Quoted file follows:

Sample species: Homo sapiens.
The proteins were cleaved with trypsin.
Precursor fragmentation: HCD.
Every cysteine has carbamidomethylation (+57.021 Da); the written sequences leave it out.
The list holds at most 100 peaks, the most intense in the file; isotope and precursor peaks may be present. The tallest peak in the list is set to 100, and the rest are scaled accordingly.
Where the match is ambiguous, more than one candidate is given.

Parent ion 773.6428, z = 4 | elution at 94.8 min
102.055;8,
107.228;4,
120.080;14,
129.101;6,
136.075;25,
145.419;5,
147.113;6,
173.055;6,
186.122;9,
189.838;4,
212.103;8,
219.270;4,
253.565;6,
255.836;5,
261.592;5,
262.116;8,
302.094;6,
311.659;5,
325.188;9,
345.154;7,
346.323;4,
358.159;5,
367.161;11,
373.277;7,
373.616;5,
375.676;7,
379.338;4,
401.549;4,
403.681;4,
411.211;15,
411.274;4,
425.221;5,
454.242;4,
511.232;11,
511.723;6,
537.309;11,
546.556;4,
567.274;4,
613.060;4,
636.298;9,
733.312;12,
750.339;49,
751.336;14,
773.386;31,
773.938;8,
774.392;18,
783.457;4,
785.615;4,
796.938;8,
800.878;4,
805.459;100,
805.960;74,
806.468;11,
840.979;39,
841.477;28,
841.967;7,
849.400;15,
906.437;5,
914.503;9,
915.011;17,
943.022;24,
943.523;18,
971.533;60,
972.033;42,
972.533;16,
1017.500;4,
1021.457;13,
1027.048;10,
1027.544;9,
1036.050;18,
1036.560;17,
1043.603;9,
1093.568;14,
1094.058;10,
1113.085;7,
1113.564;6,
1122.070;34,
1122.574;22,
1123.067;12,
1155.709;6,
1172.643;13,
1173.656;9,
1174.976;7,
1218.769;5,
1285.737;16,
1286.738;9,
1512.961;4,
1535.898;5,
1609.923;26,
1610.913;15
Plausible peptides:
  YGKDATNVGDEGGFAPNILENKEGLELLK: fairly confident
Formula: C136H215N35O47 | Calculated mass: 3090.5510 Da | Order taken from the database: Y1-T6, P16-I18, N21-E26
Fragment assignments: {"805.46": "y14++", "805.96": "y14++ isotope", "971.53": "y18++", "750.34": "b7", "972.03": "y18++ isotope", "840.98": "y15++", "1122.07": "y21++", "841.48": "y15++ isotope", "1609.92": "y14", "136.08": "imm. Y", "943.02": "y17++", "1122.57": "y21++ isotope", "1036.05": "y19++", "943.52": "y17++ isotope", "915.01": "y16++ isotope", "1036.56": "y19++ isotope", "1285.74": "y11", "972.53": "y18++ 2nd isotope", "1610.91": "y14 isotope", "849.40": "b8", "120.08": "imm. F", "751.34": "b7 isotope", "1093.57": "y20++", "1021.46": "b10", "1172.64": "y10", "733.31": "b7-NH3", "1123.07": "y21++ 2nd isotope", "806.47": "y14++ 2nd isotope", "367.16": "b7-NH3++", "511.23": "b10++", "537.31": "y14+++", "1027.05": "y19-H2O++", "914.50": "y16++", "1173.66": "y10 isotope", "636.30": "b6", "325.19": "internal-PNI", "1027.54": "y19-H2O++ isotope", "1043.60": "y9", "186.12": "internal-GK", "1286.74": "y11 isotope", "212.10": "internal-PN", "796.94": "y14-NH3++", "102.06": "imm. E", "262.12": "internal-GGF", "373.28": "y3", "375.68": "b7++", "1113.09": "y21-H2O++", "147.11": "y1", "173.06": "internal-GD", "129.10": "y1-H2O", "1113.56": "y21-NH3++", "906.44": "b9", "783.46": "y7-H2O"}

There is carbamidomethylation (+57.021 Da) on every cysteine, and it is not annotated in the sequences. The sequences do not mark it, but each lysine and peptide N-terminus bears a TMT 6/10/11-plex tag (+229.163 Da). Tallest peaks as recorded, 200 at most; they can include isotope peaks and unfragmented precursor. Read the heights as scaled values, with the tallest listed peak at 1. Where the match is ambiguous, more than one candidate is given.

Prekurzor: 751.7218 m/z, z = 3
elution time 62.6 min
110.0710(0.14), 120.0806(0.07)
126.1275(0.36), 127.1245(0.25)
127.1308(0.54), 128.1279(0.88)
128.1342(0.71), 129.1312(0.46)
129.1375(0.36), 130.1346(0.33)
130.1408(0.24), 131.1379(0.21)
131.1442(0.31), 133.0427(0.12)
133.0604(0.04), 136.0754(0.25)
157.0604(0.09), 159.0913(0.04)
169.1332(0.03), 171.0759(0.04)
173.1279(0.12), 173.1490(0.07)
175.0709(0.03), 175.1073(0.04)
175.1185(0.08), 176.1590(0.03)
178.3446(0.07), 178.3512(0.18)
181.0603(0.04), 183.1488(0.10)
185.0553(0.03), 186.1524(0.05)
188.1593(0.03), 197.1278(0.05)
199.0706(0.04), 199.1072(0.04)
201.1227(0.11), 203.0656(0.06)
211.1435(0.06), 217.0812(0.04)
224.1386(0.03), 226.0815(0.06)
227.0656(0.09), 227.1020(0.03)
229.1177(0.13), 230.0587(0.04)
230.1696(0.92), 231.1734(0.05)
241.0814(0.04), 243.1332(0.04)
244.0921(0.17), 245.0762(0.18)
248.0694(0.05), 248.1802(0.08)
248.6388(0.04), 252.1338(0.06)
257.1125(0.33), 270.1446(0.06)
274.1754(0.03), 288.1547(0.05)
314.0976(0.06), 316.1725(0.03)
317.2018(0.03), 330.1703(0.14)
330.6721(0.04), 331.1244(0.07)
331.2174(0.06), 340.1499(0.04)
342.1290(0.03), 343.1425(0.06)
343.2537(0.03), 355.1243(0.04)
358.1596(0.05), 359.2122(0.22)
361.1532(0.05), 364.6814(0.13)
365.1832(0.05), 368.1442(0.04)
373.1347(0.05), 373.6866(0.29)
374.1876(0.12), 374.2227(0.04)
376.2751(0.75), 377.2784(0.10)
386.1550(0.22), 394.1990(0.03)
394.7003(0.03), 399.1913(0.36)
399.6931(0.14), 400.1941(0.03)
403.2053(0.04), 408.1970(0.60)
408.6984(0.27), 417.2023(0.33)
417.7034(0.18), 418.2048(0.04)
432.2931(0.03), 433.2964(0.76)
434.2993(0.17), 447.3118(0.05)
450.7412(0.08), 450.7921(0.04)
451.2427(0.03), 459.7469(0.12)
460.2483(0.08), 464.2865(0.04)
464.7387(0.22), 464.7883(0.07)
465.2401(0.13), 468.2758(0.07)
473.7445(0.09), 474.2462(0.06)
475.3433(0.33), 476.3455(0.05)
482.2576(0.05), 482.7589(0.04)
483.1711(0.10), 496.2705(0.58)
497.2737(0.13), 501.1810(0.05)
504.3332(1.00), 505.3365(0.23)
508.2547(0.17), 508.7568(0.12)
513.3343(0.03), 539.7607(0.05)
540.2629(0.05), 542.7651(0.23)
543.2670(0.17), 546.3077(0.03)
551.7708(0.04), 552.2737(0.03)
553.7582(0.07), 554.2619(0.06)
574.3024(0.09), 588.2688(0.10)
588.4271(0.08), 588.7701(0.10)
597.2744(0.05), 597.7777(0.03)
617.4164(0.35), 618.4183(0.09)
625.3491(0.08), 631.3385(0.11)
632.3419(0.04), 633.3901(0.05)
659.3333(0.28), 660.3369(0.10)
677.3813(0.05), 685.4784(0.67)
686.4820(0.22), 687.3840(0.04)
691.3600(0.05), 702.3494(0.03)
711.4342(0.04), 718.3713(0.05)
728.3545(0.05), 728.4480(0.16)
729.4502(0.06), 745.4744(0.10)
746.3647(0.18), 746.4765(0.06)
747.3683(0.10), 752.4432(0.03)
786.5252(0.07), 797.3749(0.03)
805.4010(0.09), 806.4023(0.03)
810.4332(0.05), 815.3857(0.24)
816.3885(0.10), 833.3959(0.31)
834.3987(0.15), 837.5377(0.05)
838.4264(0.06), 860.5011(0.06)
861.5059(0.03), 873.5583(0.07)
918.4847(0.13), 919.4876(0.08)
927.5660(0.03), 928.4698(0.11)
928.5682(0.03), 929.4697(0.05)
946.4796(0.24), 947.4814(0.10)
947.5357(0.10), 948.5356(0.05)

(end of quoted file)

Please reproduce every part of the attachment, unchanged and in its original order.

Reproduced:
Sample species: Homo sapiens.
The proteins were cleaved with trypsin.
Precursor fragmentation: HCD.
Every cysteine has carbamidomethylation (+57.021 Da); the written sequences leave it out.
The list holds at most 100 peaks, the most intense in the file; isotope and precursor peaks may be present. The tallest peak in the list is set to 100, and the rest are scaled accordingly.
Where the match is ambiguous, more than one candidate is given.

Parent ion 773.6428, z = 4 | elution at 94.8 min
102.055;8,
107.228;4,
120.080;14,
129.101;6,
136.075;25,
145.419;5,
147.113;6,
173.055;6,
186.122;9,
189.838;4,
212.103;8,
219.270;4,
253.565;6,
255.836;5,
261.592;5,
262.116;8,
302.094;6,
311.659;5,
325.188;9,
345.154;7,
346.323;4,
358.159;5,
367.161;11,
373.277;7,
373.616;5,
375.676;7,
379.338;4,
401.549;4,
403.681;4,
411.211;15,
411.274;4,
425.221;5,
454.242;4,
511.232;11,
511.723;6,
537.309;11,
546.556;4,
567.274;4,
613.060;4,
636.298;9,
733.312;12,
750.339;49,
751.336;14,
773.386;31,
773.938;8,
774.392;18,
783.457;4,
785.615;4,
796.938;8,
800.878;4,
805.459;100,
805.960;74,
806.468;11,
840.979;39,
841.477;28,
841.967;7,
849.400;15,
906.437;5,
914.503;9,
915.011;17,
943.022;24,
943.523;18,
971.533;60,
972.033;42,
972.533;16,
1017.500;4,
1021.457;13,
1027.048;10,
1027.544;9,
1036.050;18,
1036.560;17,
1043.603;9,
1093.568;14,
1094.058;10,
1113.085;7,
1113.564;6,
1122.070;34,
1122.574;22,
1123.067;12,
1155.709;6,
1172.643;13,
1173.656;9,
1174.976;7,
1218.769;5,
1285.737;16,
1286.738;9,
1512.961;4,
1535.898;5,
1609.923;26,
1610.913;15
Plausible peptides:
  YGKDATNVGDEGGFAPNILENKEGLELLK: fairly confident
Formula: C136H215N35O47 | Calculated mass: 3090.5510 Da | Order taken from the database: Y1-T6, P16-I18, N21-E26
Fragment assignments: {"805.46": "y14++", "805.96": "y14++ isotope", "971.53": "y18++", "750.34": "b7", "972.03": "y18++ isotope", "840.98": "y15++", "1122.07": "y21++", "841.48": "y15++ isotope", "1609.92": "y14", "136.08": "imm. Y", "943.02": "y17++", "1122.57": "y21++ isotope", "1036.05": "y19++", "943.52": "y17++ isotope", "915.01": "y16++ isotope", "1036.56": "y19++ isotope", "1285.74": "y11", "972.53": "y18++ 2nd isotope", "1610.91": "y14 isotope", "849.40": "b8", "120.08": "imm. F", "751.34": "b7 isotope", "1093.57": "y20++", "1021.46": "b10", "1172.64": "y10", "733.31": "b7-NH3", "1123.07": "y21++ 2nd isotope", "806.47": "y14++ 2nd isotope", "367.16": "b7-NH3++", "511.23": "b10++", "537.31": "y14+++", "1027.05": "y19-H2O++", "914.50": "y16++", "1173.66": "y10 isotope", "636.30": "b6", "325.19": "internal-PNI", "1027.54": "y19-H2O++ isotope", "1043.60": "y9", "186.12": "internal-GK", "1286.74": "y11 isotope", "212.10": "internal-PN", "796.94": "y14-NH3++", "102.06": "imm. E", "262.12": "internal-GGF", "373.28": "y3", "375.68": "b7++", "1113.09": "y21-H2O++", "147.11": "y1", "173.06": "internal-GD", "129.10": "y1-H2O", "1113.56": "y21-NH3++", "906.44": "b9", "783.46": "y7-H2O"}

There is carbamidomethylation (+57.021 Da) on every cysteine, and it is not annotated in the sequences. The sequences do not mark it, but each lysine and peptide N-terminus bears a TMT 6/10/11-plex tag (+229.163 Da). Tallest peaks as recorded, 200 at most; they can include isotope peaks and unfragmented precursor. Read the heights as scaled values, with the tallest listed peak at 1. Where the match is ambiguous, more than one candidate is given.

Prekurzor: 751.7218 m/z, z = 3
elution time 62.6 min
110.0710(0.14), 120.0806(0.07)
126.1275(0.36), 127.1245(0.25)
127.1308(0.54), 128.1279(0.88)
128.1342(0.71), 129.1312(0.46)
129.1375(0.36), 130.1346(0.33)
130.1408(0.24), 131.1379(0.21)
131.1442(0.31), 133.0427(0.12)
133.0604(0.04), 136.0754(0.25)
157.0604(0.09), 159.0913(0.04)
169.1332(0.03), 171.0759(0.04)
173.1279(0.12), 173.1490(0.07)
175.0709(0.03), 175.1073(0.04)
175.1185(0.08), 176.1590(0.03)
178.3446(0.07), 178.3512(0.18)
181.0603(0.04), 183.1488(0.10)
185.0553(0.03), 186.1524(0.05)
188.1593(0.03), 197.1278(0.05)
199.0706(0.04), 199.1072(0.04)
201.1227(0.11), 203.0656(0.06)
211.1435(0.06), 217.0812(0.04)
224.1386(0.03), 226.0815(0.06)
227.0656(0.09), 227.1020(0.03)
229.1177(0.13), 230.0587(0.04)
230.1696(0.92), 231.1734(0.05)
241.0814(0.04), 243.1332(0.04)
244.0921(0.17), 245.0762(0.18)
248.0694(0.05), 248.1802(0.08)
248.6388(0.04), 252.1338(0.06)
257.1125(0.33), 270.1446(0.06)
274.1754(0.03), 288.1547(0.05)
314.0976(0.06), 316.1725(0.03)
317.2018(0.03), 330.1703(0.14)
330.6721(0.04), 331.1244(0.07)
331.2174(0.06), 340.1499(0.04)
342.1290(0.03), 343.1425(0.06)
343.2537(0.03), 355.1243(0.04)
358.1596(0.05), 359.2122(0.22)
361.1532(0.05), 364.6814(0.13)
365.1832(0.05), 368.1442(0.04)
373.1347(0.05), 373.6866(0.29)
374.1876(0.12), 374.2227(0.04)
376.2751(0.75), 377.2784(0.10)
386.1550(0.22), 394.1990(0.03)
394.7003(0.03), 399.1913(0.36)
399.6931(0.14), 400.1941(0.03)
403.2053(0.04), 408.1970(0.60)
408.6984(0.27), 417.2023(0.33)
417.7034(0.18), 418.2048(0.04)
432.2931(0.03), 433.2964(0.76)
434.2993(0.17), 447.3118(0.05)
450.7412(0.08), 450.7921(0.04)
451.2427(0.03), 459.7469(0.12)
460.2483(0.08), 464.2865(0.04)
464.7387(0.22), 464.7883(0.07)
465.2401(0.13), 468.2758(0.07)
473.7445(0.09), 474.2462(0.06)
475.3433(0.33), 476.3455(0.05)
482.2576(0.05), 482.7589(0.04)
483.1711(0.10), 496.2705(0.58)
497.2737(0.13), 501.1810(0.05)
504.3332(1.00), 505.3365(0.23)
508.2547(0.17), 508.7568(0.12)
513.3343(0.03), 539.7607(0.05)
540.2629(0.05), 542.7651(0.23)
543.2670(0.17), 546.3077(0.03)
551.7708(0.04), 552.2737(0.03)
553.7582(0.07), 554.2619(0.06)
574.3024(0.09), 588.2688(0.10)
588.4271(0.08), 588.7701(0.10)
597.2744(0.05), 597.7777(0.03)
617.4164(0.35), 618.4183(0.09)
625.3491(0.08), 631.3385(0.11)
632.3419(0.04), 633.3901(0.05)
659.3333(0.28), 660.3369(0.10)
677.3813(0.05), 685.4784(0.67)
686.4820(0.22), 687.3840(0.04)
691.3600(0.05), 702.3494(0.03)
711.4342(0.04), 718.3713(0.05)
728.3545(0.05), 728.4480(0.16)
729.4502(0.06), 745.4744(0.10)
746.3647(0.18), 746.4765(0.06)
747.3683(0.10), 752.4432(0.03)
786.5252(0.07), 797.3749(0.03)
805.4010(0.09), 806.4023(0.03)
810.4332(0.05), 815.3857(0.24)
816.3885(0.10), 833.3959(0.31)
834.3987(0.15), 837.5377(0.05)
838.4264(0.06), 860.5011(0.06)
861.5059(0.03), 873.5583(0.07)
918.4847(0.13), 919.4876(0.08)
927.5660(0.03), 928.4698(0.11)
928.5682(0.03), 929.4697(0.05)
946.4796(0.24), 947.4814(0.10)
947.5357(0.10), 948.5356(0.05)